Russian air strikes killed at least 23 civilians on Tuesday in northwestern Syria, as renewed violence tightened the noose around the country’s last major rebel-held bastion and deepened an already dire humanitarian crisis.
Retaliatory rocket attacks blamed on rebels and jihadists killed three more civilians in the nearby government-held city of Aleppo, state news agency Sana said.
The spike in violence in the neighbouring provinces of Aleppo and Idlib follow so far unsuccessful diplomatic attempts to reduce hostilities in the flashpoint region, with the latest truce in theory going into effect less than two weeks ago.
Most of Idlib and parts of Aleppo province are still controlled by factions opposed to President Bashar al-Assad’s regime, including a group that includes onetime members of al-Qaida’s former Syria franchise.
The Damascus regime, which controls around 70 per cent of the country after nearly nine years of war, has repeatedly vowed to recapture the region.
Idlib hosts at least three million people, many of whom have fled other parts of the country and need urgent humanitarian assistance.
On Tuesday, air strikes by regime ally Russia on a rebel-held zone of Aleppo’s western countryside killed eight members of the same family, said the Syrian Observatory for Human Rights.
Six children were among those killed in the raid in Kfar Taal village, where three girls died in strikes a day earlier, according to the Britain-based monitor.
Another 15 civilians were killed in Russian air raids on western Aleppo and a southern region of Idlib, bringing the day’s death toll to 23, including 13 children.
“Over the past three days, the bombardment on Idlib and its surroundings, including in western Aleppo, has been exclusively Russian,” said Observatory head Rami Abdel Rahman.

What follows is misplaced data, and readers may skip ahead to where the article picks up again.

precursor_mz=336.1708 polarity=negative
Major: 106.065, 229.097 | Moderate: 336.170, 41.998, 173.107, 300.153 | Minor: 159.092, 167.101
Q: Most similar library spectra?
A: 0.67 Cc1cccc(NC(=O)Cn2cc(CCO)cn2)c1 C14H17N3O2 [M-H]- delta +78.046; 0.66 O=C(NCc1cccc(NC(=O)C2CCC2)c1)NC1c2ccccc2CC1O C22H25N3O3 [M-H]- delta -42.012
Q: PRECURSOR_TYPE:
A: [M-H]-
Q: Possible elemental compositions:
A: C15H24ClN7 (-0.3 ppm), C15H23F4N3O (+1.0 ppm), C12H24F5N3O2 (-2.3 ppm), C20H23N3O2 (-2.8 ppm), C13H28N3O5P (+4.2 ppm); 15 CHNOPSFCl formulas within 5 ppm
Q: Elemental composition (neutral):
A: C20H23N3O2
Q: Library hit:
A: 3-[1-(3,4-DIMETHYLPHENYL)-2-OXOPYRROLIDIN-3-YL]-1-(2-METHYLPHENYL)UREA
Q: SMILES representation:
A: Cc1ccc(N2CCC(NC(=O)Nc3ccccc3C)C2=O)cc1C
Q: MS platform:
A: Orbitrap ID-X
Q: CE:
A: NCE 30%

“They want to push rebels and jihadists away from the city of Aleppo and the motorway linking Aleppo to Damascus.”
Sana said rebel rocket fire on Tuesday also killed two women and a child in Aleppo city.
The surge in violence comes despite a ceasefire announced by Moscow earlier this month that never really took hold.
Last Thursday, Russia denied launching any combat operations in the region since the start of the ceasefire earlier this month.
Thousands of Russian troops are deployed across Syria in support of the army, while a contingent of Russian private security personnel also operates on the ground.
Moscow’s military intervention in 2015, four years into the Syrian conflict, helped keep Assad in power and started a long, bloody reconquest of territory lost to rebels in the early stages of the war.
Abdul Rahman said the latest spate of air strikes could be a prelude to a land offensive in western Aleppo province, as the regime and its allies continue their drive to shrink the last opposition-held pocket.
“The regime has massed reinforcements on the outskirts of the city of Aleppo,” Abdel Rahman said.
The violence in northern Syria is escalating an already dire humanitarian situation, with aid groups warning of displacement on an unprecedented scale.
According to the UN humanitarian coordination agency Ocha, almost 350,000 people have fled their homes since December 1, mainly northwards from southern Idlib, which has borne the brunt of the air strikes.
The International Rescue Committee has warned another 650,000 people, mostly children and women, could be forced from their homes if the violence continues.